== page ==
Also, there is a difference in kind. I can't speak as an expert in Islamic worship but my understanding of public prayer is that it is very regimented and quite brief. Everyone says or thinks the same words at the same time and makes the same motions while doing it. A sermon occurs at some point and its over. I know, because I am Catholic, that Catholic worship is designed to enhance a contemplative form of worship. Movement is limited, at times optional and opportunities for private prayer are built in. There is a rhythm to it that becomes second nature. Many people speak of switching effortlessly between private prayer and corporate prayer as it goes along (the parts where this is possible of course. ) This practice is facilitated by that memorized rhythm.

This is not to demonstrate any kind of superiority but just to give an idea on what some of the differences are. I think it can be reasonably said that the Muslim form of worship is more naturally and more assertively designed to impress visually and
to create maximum overload to that sense to give assistence to the claim that Islam perfectly unifies the human race and erases divisions etc. There are those then that have caught onto this and take it to its furthest extremes ie mega mosques. Catholic worship seeks more to visually inpress in a different way, to move the individual worshipper more closely into the quiet dark depths of the divine. This is not to say that there is no attempt to impress with numbers or with grand gestures. Only to say that the emphasis or focus is different, that it is less concerned with outward unity and more concerned with effecting an inward unity by moving the whole group, as individuals, in this manner, to one inner contemplative space.

The mega-church seeks first to visually impress with numbers. I think this is the primary effect as often the architecture is designed to show numbers off to best effect. Many are basically amphitheaters in a bowl stadium shape. The goal of this visual impression, the loud music etc is to effect a safe, easy means to an ecstatic we-are-part-of-a-great-"one" sort of state like a rock concert does. So, the individualistic dancing, arm waving etc. I am sure there are those who would disagree with me on this but this is the definite impression that I get.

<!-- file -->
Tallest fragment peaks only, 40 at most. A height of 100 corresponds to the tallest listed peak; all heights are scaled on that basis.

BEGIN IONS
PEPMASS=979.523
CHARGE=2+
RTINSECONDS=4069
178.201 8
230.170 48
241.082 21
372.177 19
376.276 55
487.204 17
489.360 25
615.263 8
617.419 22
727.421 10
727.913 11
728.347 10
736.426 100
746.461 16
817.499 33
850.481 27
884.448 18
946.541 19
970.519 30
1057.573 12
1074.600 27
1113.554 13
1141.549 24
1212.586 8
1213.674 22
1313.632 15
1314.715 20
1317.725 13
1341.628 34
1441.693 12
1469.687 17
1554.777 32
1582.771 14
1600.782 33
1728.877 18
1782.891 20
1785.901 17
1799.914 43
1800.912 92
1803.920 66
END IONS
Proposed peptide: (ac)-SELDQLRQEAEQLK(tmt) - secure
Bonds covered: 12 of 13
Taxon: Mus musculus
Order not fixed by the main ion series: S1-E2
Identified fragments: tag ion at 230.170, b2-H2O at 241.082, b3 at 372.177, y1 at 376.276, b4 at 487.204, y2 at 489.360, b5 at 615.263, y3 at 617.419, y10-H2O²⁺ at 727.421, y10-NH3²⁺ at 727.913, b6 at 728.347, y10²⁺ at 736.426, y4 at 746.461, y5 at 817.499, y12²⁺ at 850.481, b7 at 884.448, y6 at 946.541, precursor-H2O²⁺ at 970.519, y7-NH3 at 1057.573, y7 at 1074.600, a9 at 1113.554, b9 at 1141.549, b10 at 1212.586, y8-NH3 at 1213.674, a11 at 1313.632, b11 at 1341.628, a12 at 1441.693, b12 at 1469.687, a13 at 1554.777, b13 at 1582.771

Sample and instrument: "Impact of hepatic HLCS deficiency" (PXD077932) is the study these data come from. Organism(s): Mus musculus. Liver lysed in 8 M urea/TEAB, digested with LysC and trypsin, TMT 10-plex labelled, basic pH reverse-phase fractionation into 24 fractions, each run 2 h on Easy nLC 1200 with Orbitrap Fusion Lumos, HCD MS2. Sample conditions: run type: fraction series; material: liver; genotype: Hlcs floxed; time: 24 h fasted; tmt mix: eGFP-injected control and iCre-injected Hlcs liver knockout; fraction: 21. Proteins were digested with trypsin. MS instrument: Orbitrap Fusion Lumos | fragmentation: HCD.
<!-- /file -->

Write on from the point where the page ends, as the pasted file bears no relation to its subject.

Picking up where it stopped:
As I have already indicated, my personal preference is for that combination of personal contemplation and corporate worship, absent the grand imposing scale of a St Peters, that I find in my mid-sized Catholic congregation. I find there an ideal balance of unity and individuality. I love singing the hymns with gusto with my parish family and I appreciate the opportunities to be alone with God in a heightened state not always so easy to get to on my own.

I realize that I have gone on just a bit so I won't say anymore. But feel free to reply. I may have said enough on the subject but I look forward to anything that you might have to add.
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Old 07-09-2007, 01:06 PM   #27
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There's no evidence that the Saudis are funding this. They fund just about all of the Wahhabi mosques, which are very unlike the Turkish mosques built in Germany. There are many anti-Wahhabist books published in Istanbul.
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Old 07-09-2007, 04:14 PM   #28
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verte76,

I didn't say that they are. I am not talking about the funding for this mosque.

Whatsmore, I fail to see how "many anti-Wahhabi books" means that there is no cause for concern from any Turks. As if this was somehow proof that the Turks are immune to radical Islam.